Many University Undergraduates Struggle to Articulate Skills Learned in Class
While students understand what many of the transferrable skills sought by employers are, a new report examining psychology students at Brock University by the Higher Education Quality Council of Ontario (HEQCO) finds that university undergraduates may not have strong awareness of their skills and the connection to coursework. Students also feel their instructors are not emphasizing the connection between assignments and skills development.
The authors caution that the issue may not be the actual development of transferrable skills but that students may not be realizing what skills are fostered by specific projects and therefore struggle to articulate how their education gave them the qualities sought by employers.
Undergraduates’ Understanding of Skill-based Learning Outcomes: Can e-portfolios Help? also examines if tools like e-portfolios, which require students to explicitly track and showcase skills developed during their education, could improve skill awareness. The study finds that while these tools may be useful over time, they had no impact as a one-time-only intervention or at the end of a degree.
The study examined 141 students, which represents 61% of psychology majors in the third and fourth years of their degree at Brock University during the 2012-2013 academic year. Students were required to take part in an online video questionnaire and use a custom designed e-portfolio which asked them to provide detailed information on seven transferable skills: communication, teamwork, leadership, research/technical skills, critical thinking/problem solving and self-management skills. They were also asked to look at three activities that may help develop these skills: coursework, work experiences and extracurricular activities. Students were given course credit for participating in the study.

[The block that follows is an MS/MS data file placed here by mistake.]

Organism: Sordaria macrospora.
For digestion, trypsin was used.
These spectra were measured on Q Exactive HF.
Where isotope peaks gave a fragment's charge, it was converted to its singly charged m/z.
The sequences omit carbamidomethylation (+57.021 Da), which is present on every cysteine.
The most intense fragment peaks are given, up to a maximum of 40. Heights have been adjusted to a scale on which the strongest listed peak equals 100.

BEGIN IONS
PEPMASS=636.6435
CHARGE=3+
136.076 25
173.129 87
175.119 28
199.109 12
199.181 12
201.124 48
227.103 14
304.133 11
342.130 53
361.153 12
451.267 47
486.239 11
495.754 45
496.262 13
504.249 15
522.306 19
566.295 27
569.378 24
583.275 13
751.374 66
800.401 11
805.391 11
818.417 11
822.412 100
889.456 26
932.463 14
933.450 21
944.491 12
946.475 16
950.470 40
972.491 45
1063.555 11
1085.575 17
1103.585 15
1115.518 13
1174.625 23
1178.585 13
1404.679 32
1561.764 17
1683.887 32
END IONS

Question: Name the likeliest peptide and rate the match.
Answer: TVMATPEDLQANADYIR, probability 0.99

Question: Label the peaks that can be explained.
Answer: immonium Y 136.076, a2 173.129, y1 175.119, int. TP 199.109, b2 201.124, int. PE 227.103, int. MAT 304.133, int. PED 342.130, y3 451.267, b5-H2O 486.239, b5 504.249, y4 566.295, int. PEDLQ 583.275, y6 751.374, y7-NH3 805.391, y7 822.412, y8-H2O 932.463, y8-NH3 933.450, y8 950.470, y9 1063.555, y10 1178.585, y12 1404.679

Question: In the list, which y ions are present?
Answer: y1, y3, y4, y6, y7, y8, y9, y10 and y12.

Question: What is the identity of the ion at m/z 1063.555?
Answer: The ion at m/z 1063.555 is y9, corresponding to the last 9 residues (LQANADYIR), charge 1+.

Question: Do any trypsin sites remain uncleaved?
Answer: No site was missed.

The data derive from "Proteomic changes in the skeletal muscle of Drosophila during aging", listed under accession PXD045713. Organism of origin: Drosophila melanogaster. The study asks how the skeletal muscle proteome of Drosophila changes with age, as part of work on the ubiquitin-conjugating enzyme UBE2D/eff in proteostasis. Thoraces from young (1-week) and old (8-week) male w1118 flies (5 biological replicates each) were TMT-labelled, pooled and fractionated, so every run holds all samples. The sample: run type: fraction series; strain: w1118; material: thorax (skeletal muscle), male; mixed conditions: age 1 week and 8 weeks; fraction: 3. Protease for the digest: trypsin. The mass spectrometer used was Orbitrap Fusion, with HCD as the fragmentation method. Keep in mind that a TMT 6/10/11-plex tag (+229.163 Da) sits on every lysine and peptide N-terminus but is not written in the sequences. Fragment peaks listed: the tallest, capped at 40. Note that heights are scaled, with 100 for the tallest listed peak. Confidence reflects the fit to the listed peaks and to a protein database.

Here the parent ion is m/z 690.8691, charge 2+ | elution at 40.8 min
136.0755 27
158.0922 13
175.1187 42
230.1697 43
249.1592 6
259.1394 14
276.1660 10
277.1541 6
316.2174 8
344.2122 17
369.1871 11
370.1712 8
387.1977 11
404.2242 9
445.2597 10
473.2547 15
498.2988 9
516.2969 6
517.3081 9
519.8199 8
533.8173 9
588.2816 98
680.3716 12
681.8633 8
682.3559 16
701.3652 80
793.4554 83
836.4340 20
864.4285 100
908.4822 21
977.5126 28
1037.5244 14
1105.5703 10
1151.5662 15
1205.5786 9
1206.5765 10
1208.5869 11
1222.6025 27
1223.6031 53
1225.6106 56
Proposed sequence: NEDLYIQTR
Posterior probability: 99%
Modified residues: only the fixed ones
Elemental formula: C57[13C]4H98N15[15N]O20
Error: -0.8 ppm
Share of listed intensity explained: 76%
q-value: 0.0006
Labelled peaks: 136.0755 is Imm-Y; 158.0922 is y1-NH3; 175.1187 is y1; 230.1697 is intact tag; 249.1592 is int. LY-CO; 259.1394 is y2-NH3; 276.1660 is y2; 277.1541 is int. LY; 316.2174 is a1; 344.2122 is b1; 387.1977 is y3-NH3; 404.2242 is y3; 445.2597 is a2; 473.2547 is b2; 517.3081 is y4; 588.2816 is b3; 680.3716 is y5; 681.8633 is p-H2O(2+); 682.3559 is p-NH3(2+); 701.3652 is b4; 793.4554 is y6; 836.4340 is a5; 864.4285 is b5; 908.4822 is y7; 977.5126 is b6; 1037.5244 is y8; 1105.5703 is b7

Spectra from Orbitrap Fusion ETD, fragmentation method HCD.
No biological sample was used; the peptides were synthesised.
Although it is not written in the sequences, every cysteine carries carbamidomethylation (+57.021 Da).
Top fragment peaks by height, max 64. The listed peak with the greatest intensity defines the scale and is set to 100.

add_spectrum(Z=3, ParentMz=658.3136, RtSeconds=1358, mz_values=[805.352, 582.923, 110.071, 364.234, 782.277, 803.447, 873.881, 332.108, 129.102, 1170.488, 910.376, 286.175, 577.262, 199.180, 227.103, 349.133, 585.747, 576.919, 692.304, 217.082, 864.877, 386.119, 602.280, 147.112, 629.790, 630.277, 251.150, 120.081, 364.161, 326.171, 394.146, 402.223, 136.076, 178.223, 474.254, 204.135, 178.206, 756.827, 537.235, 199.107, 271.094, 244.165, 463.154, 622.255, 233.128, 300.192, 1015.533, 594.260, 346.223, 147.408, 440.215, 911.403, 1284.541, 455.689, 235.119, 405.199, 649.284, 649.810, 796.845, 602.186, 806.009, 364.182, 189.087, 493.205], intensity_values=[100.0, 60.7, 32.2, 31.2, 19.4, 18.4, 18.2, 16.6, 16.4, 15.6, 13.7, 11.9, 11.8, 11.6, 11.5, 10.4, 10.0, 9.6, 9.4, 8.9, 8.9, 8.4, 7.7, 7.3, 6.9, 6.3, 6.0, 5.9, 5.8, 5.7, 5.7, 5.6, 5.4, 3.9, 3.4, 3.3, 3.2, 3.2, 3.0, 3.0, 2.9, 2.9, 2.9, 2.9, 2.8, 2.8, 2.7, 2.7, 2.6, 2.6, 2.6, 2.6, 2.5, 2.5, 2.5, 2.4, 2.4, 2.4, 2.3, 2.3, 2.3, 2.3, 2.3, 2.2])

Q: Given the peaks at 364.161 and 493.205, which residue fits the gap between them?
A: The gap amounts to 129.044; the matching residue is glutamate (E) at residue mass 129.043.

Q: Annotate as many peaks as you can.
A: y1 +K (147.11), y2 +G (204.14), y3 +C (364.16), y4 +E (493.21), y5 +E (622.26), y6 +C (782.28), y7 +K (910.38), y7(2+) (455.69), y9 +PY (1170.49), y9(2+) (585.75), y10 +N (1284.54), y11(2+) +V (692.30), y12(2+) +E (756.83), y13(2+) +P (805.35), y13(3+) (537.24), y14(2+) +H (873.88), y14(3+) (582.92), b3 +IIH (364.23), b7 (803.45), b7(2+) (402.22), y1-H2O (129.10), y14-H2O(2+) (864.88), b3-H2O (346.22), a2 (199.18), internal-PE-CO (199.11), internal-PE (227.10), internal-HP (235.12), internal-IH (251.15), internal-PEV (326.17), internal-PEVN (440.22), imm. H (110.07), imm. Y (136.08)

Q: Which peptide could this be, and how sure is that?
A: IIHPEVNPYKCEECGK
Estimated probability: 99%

Most students were able to list transferrable skills they felt should be developed during their degree, but some skills were identified more often than others. Specifically, a large proportion of students made at least one mention of organization (88%), communication (85%) and interpersonal skills (76%), but critical thinking (62%) and leadership (43%) were listed less often. The authors say this is worrisome given the emphasis potential employers place on those skills. Though students could identify skills, they struggled to explain or define several of them. Many students’ definitions focused on how each skill should be ideally executed (for example, communication should be clear/concise) and did not convincingly demonstrate they understood the core competencies associated with each skill.
Students also struggled to see the connections between their regular coursework and the skills they identified as important. For example, two of the course assignments were to be carried out in groups, yet in both cases less than half of the students identified improving teamwork or interpersonal skills as a goal of the instructor.
Given these findings, say the authors, it is understandable that an e-portfolio would not have a significant impact on skills awareness. Such tools are only likely to be useful as part of a shift to a broader “skills across the curriculum” approach throughout their degree program that emphasizes the skills most important to their institution, program and chosen career path. This shift would encourage faculty to show the connections between their assignments and skills development. The tools would also need a dedicated space in the curriculum, as students are busy juggling coursework and other responsibilities.
Authors of Undergraduates’ Understanding of Skill-based Learning Outcomes: Can e-portfolios Help? are Tanya S. Martini and Matt Clare, Brock University.